In patients with severe chronic kidney disease the biological activity of parathyroid hormone appears to be reduced, probably due to the presence of unmeasured parathyroid hormone metabolites which have a counter-regulatory effect on bone. Pathologically elevated parathyroid hormone has multiple deleterious effects including osteitis fibrosa, cardiac fibrosis with ventricular failure, marrow fibrosis with erythropoietin resistance, and proximal myopathy.
Fibroblast growth factor-23 appears to be produced by osteocytes in response to hyperphosphataemia. It is phosphaturic and inhibits the formation of calcitriol which may exacerbate chronic kidney disease mineral and bone disorder.
Other effects of renal failure include metabolic acidosis. This increases the dissolution of calcium from bone and possibly alters deposition, exacerbating renal bone disease.
Many pathological changes due to renal bone disease are asymptomatic. With marked hyperparathyroidism there may be arthralgias, bone pains and deformity, neuropathy and marrow fibrosis with anaemia despite sufficient erythropoietin.12These patients have an increased risk of fracture. In advanced disease, calcification of cutaneous blood vessels may rarely progress to thrombosis (calcific uraemic arteriolopathy or calciphylaxis), resulting in painful ulcerating nodules that are associated with a high mortality.12,13
All patients with chronic kidney disease, particularly if the glomerular filtration rate (GFR) is under 60 mL/min, should be screened for renal bone disease regularly. The concentrations of calcium, phosphate and parathyroid hormone are closely monitored to guide therapy. Guidelines are available to assist with treatment decisions, although many are based on expert opinion from observational studies and there are small regional variations.14,15Treatment targets for patients with chronic kidney disease are based on the Caring for Australasians with Renal Impairment guidelines.16,17These targets are:
Calcidiol, calcitriol and alkaline phosphatase may also be monitored, but the extent to which this influences clinical decisions is less defined. For example, calcidiol less than 75 nmol/L is probably suboptimal, but the target concentration is uncertain. The role of fibroblast growth factor-23 and biomarkers of bone turnover used in osteoporosis have not been sufficiently evaluated in renal bone disease.
In stable disease, calcium and phosphate concentrations are checked every 1–3 months and parathyroid hormone is checked every 3–6 months. Calcidiol concentrations should usually be checked before starting treatment with calcitriol, but there is no recommendation regarding the frequency of ongoing testing.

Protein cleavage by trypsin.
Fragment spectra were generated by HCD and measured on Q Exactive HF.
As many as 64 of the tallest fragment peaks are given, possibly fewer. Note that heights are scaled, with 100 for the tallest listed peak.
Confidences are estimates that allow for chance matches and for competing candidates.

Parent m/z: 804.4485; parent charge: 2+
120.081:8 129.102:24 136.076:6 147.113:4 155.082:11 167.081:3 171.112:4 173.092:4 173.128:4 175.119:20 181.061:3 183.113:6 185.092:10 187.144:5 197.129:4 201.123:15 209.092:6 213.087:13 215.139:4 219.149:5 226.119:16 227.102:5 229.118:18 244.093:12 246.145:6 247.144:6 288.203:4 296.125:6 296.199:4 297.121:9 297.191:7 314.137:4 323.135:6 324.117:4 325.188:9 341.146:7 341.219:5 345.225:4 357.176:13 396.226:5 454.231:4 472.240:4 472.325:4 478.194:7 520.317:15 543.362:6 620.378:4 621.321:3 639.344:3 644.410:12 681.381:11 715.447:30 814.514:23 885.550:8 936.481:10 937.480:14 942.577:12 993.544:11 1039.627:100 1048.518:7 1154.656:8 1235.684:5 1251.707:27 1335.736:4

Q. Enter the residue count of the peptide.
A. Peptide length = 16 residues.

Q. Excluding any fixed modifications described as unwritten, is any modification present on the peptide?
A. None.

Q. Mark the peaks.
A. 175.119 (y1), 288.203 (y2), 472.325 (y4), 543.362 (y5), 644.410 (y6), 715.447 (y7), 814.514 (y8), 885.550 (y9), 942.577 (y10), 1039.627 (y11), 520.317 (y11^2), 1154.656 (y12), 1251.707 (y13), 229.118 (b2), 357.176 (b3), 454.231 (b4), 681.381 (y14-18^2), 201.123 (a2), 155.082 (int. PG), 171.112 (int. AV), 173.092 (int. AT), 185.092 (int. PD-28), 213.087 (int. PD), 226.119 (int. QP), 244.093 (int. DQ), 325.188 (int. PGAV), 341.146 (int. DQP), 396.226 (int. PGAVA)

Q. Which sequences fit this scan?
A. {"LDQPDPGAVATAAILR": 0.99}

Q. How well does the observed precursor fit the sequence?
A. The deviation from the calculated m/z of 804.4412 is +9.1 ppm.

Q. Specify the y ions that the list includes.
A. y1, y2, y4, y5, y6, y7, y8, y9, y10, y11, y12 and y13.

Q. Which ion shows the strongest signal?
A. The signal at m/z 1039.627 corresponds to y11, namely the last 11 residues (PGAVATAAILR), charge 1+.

Measuring bone mineral density to predict fracture risk in patients with chronic renal failure is controversial. The measurements do not differentiate between high, low and normal bone turnover states nor do they reliably detect abnormal mineralisation.20-22Consequently, they are unhelpful in guiding management.
The management of chronic renal failure is multidisciplinary. In particular, dietary education regarding a low phosphate diet may limit progression of chronic kidney disease mineral and bone disorder. Education regarding medication adherence, dialysis attendance and regular medical review is also important. Early referral to a specialist is recommended.
Preventing renal bone disease is a priority because advanced disease responds poorly to treatment. Observational studies show that many patients do not achieve their desired treatment targets, although over the last decade some improvement has been observed.7,14There is an opportunity for both clinicians and patients to improve management to optimise clinical outcomes (see Fig. 3).
Controlling phosphate concentrations helps to control the secretion of parathyroid hormone.
Dietary review and information regarding avoidance of foods high in phosphate, such as dairy products, cola soft drinks and nuts, may be needed in less severe renal disease. This is particularly important for patients with hyperphosphataemia and secondary hyperparathyroidism.19It is usually necessary once the patient reaches the end stage. The need for dietary restriction needs to be balanced against the risk of malnourishment.
Various compounds are available and all are taken with meals to adsorb dietary phosphate in the gut. Calcium salts are most commonly administered because they are cheap and help to maintain serum calcium. They tend to be unpalatable and constipating and may have the unwanted effect of causing hypercalcaemia.23